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The world is in need of high-quality protein with much less of a carbon footprint -- especially as the effects of climate change continue to worsen, the researchers said.

"We really are running out resources, whilst at the same time, the demand for high quality nutrients is going up," Aust said.

PHOTO: Scientists observed python farms in Thailand and Vietnam over a 12-month period to determine whether snake meat would be a more sustainable source of meat. (People for Wildlife)
PHOTO: Scientists observed python farms in Thailand and Vietnam over a 12-month period to determine whether snake meat would be a more sustainable source of meat. (People for Wildlife)

Reptiles have historically been a popular dish throughout the tropics, and python is already eaten prevalently throughout Southeast Asia, Aust said.

The trend probably started organically, as farmers incorporated pythons into their household livestock, Aust said. The field dressing of a python produces "two enormous slabs of white meat very similar to a chicken filet," he said.

MORE: Eating sustainably is one of the easiest ways to combat climate change, experts say

While Aust and his family regularly eat python meat -- often fried with a "nice crispy crunch" -- he added that it will take a long time for the Western world to culturally adapt to the thought of eating snakes.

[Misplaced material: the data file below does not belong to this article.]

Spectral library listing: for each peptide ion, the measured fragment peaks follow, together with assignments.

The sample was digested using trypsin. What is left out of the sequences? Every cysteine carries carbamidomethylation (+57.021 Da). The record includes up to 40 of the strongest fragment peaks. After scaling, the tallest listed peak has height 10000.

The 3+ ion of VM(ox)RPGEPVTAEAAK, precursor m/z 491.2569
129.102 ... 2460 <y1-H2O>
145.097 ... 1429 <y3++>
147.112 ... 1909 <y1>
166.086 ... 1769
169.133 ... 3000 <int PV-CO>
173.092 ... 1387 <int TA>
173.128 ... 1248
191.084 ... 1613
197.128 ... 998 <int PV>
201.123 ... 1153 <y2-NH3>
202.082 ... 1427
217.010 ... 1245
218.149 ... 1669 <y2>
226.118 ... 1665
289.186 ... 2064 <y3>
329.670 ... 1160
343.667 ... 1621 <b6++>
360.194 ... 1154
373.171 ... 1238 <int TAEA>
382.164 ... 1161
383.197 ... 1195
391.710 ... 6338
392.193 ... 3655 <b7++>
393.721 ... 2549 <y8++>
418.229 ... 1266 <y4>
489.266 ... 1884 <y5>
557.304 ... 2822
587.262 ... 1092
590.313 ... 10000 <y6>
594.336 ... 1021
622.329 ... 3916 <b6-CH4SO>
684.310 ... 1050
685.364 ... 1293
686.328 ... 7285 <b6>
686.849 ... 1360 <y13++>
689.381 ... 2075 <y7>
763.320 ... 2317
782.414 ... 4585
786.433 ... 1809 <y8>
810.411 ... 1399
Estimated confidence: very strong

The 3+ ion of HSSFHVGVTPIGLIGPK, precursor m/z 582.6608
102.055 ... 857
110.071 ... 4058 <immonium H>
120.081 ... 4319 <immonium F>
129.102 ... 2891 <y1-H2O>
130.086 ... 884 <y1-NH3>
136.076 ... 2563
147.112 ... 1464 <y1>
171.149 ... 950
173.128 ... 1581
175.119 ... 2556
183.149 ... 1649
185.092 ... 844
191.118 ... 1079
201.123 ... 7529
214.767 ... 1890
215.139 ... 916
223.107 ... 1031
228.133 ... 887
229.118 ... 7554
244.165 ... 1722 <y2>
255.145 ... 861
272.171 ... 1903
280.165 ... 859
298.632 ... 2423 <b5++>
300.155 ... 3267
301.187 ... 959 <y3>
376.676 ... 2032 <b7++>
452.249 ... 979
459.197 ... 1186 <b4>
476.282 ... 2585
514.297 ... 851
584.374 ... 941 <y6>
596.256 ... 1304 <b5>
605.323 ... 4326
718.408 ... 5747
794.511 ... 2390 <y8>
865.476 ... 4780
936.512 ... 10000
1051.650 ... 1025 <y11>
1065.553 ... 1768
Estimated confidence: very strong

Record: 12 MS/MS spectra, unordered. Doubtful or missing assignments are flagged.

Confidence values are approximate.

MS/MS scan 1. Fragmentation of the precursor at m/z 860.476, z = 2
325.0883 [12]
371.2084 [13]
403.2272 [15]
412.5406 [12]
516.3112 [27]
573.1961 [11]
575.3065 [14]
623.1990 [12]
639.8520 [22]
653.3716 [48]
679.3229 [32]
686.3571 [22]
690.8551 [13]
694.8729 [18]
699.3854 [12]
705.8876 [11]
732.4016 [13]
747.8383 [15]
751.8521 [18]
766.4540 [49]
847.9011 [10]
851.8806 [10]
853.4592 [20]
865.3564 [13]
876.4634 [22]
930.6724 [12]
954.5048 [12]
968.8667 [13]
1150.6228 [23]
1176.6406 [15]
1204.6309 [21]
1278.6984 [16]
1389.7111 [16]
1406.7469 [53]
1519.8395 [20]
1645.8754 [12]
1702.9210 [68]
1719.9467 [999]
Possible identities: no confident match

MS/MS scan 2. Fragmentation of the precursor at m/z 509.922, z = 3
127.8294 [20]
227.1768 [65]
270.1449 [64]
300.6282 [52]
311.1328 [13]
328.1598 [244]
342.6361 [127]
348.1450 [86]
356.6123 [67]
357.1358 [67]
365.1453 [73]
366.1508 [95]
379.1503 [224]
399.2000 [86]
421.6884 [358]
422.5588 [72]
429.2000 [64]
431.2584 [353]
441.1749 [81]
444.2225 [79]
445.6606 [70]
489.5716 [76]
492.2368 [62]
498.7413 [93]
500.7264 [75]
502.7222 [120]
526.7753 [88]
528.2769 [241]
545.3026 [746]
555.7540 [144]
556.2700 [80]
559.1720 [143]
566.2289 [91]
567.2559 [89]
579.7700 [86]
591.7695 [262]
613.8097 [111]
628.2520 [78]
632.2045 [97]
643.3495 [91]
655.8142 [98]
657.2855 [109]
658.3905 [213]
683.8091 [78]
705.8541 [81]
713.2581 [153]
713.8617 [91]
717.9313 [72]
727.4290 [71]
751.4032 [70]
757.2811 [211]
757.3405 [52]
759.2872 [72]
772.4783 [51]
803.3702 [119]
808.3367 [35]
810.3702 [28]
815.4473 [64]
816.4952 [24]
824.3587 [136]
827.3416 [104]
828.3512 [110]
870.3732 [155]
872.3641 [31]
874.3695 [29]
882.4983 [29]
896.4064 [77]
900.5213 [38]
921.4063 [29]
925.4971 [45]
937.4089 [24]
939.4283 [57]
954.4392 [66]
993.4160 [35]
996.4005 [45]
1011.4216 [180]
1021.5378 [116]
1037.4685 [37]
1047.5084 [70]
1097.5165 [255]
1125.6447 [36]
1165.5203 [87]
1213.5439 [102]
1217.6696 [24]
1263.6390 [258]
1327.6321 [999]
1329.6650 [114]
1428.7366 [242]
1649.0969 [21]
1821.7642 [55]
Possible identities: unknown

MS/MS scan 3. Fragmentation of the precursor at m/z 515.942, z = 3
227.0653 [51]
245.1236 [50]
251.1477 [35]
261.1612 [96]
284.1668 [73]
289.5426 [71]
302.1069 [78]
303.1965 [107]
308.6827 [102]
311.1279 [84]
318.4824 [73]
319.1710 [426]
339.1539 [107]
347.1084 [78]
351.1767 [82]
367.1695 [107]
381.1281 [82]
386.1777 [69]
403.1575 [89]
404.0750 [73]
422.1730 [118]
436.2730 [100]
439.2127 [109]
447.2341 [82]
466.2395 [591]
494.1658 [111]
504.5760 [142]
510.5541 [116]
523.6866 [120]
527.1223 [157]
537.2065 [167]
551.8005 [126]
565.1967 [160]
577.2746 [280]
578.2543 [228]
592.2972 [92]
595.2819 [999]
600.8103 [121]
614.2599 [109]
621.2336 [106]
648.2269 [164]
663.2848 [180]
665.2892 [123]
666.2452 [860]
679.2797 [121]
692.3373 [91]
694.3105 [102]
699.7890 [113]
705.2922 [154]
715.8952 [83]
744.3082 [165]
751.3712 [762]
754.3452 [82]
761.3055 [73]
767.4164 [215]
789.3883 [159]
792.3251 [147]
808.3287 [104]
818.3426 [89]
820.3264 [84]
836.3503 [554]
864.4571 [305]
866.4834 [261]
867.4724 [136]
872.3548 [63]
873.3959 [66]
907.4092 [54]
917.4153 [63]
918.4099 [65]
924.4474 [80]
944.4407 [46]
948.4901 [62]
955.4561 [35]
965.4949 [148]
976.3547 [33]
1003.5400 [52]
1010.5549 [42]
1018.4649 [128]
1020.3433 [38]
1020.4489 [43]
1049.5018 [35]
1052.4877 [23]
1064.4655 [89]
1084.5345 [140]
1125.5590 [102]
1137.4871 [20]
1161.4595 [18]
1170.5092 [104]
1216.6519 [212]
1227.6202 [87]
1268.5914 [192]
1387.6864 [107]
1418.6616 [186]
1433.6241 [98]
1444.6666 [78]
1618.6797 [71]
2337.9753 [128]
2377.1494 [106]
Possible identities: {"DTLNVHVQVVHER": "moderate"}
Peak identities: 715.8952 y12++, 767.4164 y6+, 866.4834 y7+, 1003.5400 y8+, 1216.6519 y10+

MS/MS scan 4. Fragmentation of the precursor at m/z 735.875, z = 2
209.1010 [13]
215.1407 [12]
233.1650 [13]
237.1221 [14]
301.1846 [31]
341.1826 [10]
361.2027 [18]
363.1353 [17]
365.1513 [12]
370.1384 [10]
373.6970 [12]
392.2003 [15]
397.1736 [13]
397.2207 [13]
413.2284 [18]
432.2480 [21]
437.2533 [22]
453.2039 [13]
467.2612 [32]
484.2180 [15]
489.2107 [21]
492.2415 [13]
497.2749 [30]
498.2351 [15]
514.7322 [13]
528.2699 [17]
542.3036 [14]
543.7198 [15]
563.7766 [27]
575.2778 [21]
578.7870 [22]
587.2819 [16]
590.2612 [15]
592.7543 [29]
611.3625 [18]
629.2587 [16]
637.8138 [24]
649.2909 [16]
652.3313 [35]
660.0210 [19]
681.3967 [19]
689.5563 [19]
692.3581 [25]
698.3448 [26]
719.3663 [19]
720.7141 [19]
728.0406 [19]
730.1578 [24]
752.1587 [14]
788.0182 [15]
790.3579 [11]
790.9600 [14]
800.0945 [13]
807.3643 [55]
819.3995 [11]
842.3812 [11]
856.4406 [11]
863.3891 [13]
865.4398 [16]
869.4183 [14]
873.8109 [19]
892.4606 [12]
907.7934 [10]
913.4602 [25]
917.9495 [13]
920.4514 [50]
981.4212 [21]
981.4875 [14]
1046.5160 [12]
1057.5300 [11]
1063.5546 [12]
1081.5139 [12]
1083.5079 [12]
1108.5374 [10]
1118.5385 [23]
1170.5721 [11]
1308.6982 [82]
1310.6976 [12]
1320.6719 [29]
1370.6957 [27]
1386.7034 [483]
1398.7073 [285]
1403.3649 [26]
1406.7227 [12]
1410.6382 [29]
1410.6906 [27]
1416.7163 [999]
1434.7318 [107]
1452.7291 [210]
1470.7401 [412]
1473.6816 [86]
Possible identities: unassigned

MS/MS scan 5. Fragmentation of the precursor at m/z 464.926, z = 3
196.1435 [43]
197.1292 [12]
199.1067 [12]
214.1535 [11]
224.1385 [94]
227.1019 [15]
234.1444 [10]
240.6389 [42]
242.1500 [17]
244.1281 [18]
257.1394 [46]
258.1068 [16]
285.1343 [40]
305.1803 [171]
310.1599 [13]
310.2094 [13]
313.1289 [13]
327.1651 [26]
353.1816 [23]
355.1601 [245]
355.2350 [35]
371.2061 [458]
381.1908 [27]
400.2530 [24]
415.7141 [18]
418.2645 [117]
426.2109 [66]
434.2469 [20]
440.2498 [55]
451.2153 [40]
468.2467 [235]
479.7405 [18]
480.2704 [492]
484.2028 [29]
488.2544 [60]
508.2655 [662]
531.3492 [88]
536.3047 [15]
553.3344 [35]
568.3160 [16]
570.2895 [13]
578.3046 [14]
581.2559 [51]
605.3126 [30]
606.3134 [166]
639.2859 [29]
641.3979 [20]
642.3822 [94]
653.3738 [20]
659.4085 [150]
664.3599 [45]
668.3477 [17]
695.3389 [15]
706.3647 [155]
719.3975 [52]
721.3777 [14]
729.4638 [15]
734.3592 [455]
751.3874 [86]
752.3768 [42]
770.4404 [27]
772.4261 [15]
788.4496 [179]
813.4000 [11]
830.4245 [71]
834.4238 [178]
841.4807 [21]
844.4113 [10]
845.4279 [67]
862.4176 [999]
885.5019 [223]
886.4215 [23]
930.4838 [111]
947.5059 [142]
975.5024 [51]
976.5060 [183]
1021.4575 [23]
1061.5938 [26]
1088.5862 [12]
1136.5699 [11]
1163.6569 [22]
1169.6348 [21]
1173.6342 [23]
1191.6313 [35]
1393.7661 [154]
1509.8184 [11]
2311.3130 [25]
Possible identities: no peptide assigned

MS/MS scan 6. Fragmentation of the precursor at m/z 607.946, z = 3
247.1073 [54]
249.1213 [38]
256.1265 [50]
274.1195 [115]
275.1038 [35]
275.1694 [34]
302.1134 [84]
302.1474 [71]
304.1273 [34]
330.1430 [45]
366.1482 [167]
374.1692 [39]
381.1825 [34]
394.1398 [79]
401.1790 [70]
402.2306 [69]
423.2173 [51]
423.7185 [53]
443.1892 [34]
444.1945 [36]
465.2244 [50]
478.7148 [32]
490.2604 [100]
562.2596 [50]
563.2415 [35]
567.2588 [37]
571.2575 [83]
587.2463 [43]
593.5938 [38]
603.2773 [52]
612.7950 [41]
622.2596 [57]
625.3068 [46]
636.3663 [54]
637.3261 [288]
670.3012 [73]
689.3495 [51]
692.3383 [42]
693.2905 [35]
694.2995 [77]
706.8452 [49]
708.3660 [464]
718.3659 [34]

"This isn't going to be a cure-all for our protein needs, but perhaps will play an important role in the future in terms of acceptability palatability in the Western palate," Aust said.

PHOTO: Scientists observed python farms in Thailand and Vietnam over a 12-month period to determine whether snake meat would be a more sustainable source of meat. (People for Wildlife)
PHOTO: Scientists observed python farms in Thailand and Vietnam over a 12-month period to determine whether snake meat would be a more sustainable source of meat. (People for Wildlife)

Animal welfare organizations called for the reduction of demand for products from animals who are suffering in intensive farming systems, encouraging a plant-based diet instead. Commercial breeding of wildlife species for human consumption is a significant concern from a conservation perspective, Karla Dumas, vice president of farm animal protection for the Humane Society of the United States, told ABC News in an emailed statement.

"We caution against not prioritizing plant proteins as a leading solution," Dumas said. "Most of the current egg, meat and dairy production practices around the globe cause tremendous animal suffering through extreme confinement, and inhumane handling, transport, and slaughter. The massive scale and growth of animal agriculture has made it one of the leading drivers of climate change, on par with all transportation in the world combined. It has other significant negative environmental impacts, including ecological damage through unsustainable land use and water pollution."

PETA pointed to its vegan starter kit, a free guide with advice and recipes, to people who are curious about embarking on a more sustainable lifestyle.

"Pythons can feel pain and fear, and they don’t want to be slaughtered any more than a cow, pig, chicken, or dog does," Danielle Katz, PETA senior director of campaigns, told ABC News in a statement. "Experts agree that vegan eating is crucial for stopping the climate catastrophe in its tracks, so adding more animals to the already billions who suffer and die for food every year would be as misguided as it is cruel."

Python farming could offer one of the most sustainable sources of meat in the world, according to a new study originally appeared on abcnews.go.com